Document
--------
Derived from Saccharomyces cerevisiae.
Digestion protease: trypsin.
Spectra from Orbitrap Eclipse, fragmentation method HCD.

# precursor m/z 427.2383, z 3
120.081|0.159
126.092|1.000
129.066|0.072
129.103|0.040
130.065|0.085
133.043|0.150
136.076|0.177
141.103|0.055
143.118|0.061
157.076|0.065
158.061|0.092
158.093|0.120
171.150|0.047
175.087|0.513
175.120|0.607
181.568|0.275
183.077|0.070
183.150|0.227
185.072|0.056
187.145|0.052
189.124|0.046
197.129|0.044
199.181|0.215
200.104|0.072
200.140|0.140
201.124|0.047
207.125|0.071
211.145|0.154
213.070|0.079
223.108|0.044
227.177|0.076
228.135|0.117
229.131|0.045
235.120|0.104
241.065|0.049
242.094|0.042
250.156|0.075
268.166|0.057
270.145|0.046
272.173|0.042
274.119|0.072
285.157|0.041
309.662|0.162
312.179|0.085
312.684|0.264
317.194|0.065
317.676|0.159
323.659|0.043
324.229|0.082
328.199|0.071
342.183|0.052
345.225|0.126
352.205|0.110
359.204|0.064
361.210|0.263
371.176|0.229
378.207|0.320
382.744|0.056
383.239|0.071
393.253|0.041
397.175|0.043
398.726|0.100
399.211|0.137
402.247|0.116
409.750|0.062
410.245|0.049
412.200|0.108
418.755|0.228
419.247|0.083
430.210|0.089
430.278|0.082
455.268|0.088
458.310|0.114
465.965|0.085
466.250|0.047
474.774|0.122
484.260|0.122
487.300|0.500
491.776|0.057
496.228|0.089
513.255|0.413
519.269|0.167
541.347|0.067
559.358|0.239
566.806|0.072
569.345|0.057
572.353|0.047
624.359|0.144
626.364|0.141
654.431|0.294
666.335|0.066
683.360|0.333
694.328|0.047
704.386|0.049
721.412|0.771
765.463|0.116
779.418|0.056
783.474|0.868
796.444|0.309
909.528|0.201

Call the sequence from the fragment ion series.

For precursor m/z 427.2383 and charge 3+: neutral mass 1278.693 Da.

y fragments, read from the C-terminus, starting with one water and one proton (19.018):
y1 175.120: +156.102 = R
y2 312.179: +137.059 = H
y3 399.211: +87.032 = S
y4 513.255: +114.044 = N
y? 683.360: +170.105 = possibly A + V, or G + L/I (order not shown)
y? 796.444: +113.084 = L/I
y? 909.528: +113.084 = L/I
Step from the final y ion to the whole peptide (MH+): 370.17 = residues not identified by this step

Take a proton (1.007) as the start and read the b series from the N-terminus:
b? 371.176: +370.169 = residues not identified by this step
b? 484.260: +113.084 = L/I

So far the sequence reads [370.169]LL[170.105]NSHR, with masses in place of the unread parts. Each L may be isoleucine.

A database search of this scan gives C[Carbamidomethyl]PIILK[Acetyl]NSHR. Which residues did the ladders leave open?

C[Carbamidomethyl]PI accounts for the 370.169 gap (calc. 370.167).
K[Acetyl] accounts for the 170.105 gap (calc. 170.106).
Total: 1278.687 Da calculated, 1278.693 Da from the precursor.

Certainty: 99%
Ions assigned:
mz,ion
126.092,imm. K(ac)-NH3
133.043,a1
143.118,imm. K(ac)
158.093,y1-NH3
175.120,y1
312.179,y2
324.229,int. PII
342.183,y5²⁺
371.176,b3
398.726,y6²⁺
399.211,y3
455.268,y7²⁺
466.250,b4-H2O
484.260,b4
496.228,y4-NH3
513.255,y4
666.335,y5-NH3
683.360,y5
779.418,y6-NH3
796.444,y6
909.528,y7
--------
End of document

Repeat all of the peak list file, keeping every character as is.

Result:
Derived from Saccharomyces cerevisiae.
Digestion protease: trypsin.
Spectra from Orbitrap Eclipse, fragmentation method HCD.

# precursor m/z 427.2383, z 3
120.081|0.159
126.092|1.000
129.066|0.072
129.103|0.040
130.065|0.085
133.043|0.150
136.076|0.177
141.103|0.055
143.118|0.061
157.076|0.065
158.061|0.092
158.093|0.120
171.150|0.047
175.087|0.513
175.120|0.607
181.568|0.275
183.077|0.070
183.150|0.227
185.072|0.056
187.145|0.052
189.124|0.046
197.129|0.044
199.181|0.215
200.104|0.072
200.140|0.140
201.124|0.047
207.125|0.071
211.145|0.154
213.070|0.079
223.108|0.044
227.177|0.076
228.135|0.117
229.131|0.045
235.120|0.104
241.065|0.049
242.094|0.042
250.156|0.075
268.166|0.057
270.145|0.046
272.173|0.042
274.119|0.072
285.157|0.041
309.662|0.162
312.179|0.085
312.684|0.264
317.194|0.065
317.676|0.159
323.659|0.043
324.229|0.082
328.199|0.071
342.183|0.052
345.225|0.126
352.205|0.110
359.204|0.064
361.210|0.263
371.176|0.229
378.207|0.320
382.744|0.056
383.239|0.071
393.253|0.041
397.175|0.043
398.726|0.100
399.211|0.137
402.247|0.116
409.750|0.062
410.245|0.049
412.200|0.108
418.755|0.228
419.247|0.083
430.210|0.089
430.278|0.082
455.268|0.088
458.310|0.114
465.965|0.085
466.250|0.047
474.774|0.122
484.260|0.122
487.300|0.500
491.776|0.057
496.228|0.089
513.255|0.413
519.269|0.167
541.347|0.067
559.358|0.239
566.806|0.072
569.345|0.057
572.353|0.047
624.359|0.144
626.364|0.141
654.431|0.294
666.335|0.066
683.360|0.333
694.328|0.047
704.386|0.049
721.412|0.771
765.463|0.116
779.418|0.056
783.474|0.868
796.444|0.309
909.528|0.201

Call the sequence from the fragment ion series.

For precursor m/z 427.2383 and charge 3+: neutral mass 1278.693 Da.

y fragments, read from the C-terminus, starting with one water and one proton (19.018):
y1 175.120: +156.102 = R
y2 312.179: +137.059 = H
y3 399.211: +87.032 = S
y4 513.255: +114.044 = N
y? 683.360: +170.105 = possibly A + V, or G + L/I (order not shown)
y? 796.444: +113.084 = L/I
y? 909.528: +113.084 = L/I
Step from the final y ion to the whole peptide (MH+): 370.17 = residues not identified by this step

Take a proton (1.007) as the start and read the b series from the N-terminus:
b? 371.176: +370.169 = residues not identified by this step
b? 484.260: +113.084 = L/I

So far the sequence reads [370.169]LL[170.105]NSHR, with masses in place of the unread parts. Each L may be isoleucine.

A database search of this scan gives C[Carbamidomethyl]PIILK[Acetyl]NSHR. Which residues did the ladders leave open?

C[Carbamidomethyl]PI accounts for the 370.169 gap (calc. 370.167).
K[Acetyl] accounts for the 170.105 gap (calc. 170.106).
Total: 1278.687 Da calculated, 1278.693 Da from the precursor.

Certainty: 99%
Ions assigned:
mz,ion
126.092,imm. K(ac)-NH3
133.043,a1
143.118,imm. K(ac)
158.093,y1-NH3
175.120,y1
312.179,y2
324.229,int. PII
342.183,y5²⁺
371.176,b3
398.726,y6²⁺
399.211,y3
455.268,y7²⁺
466.250,b4-H2O
484.260,b4
496.228,y4-NH3
513.255,y4
666.335,y5-NH3
683.360,y5
779.418,y6-NH3
796.444,y6
909.528,y7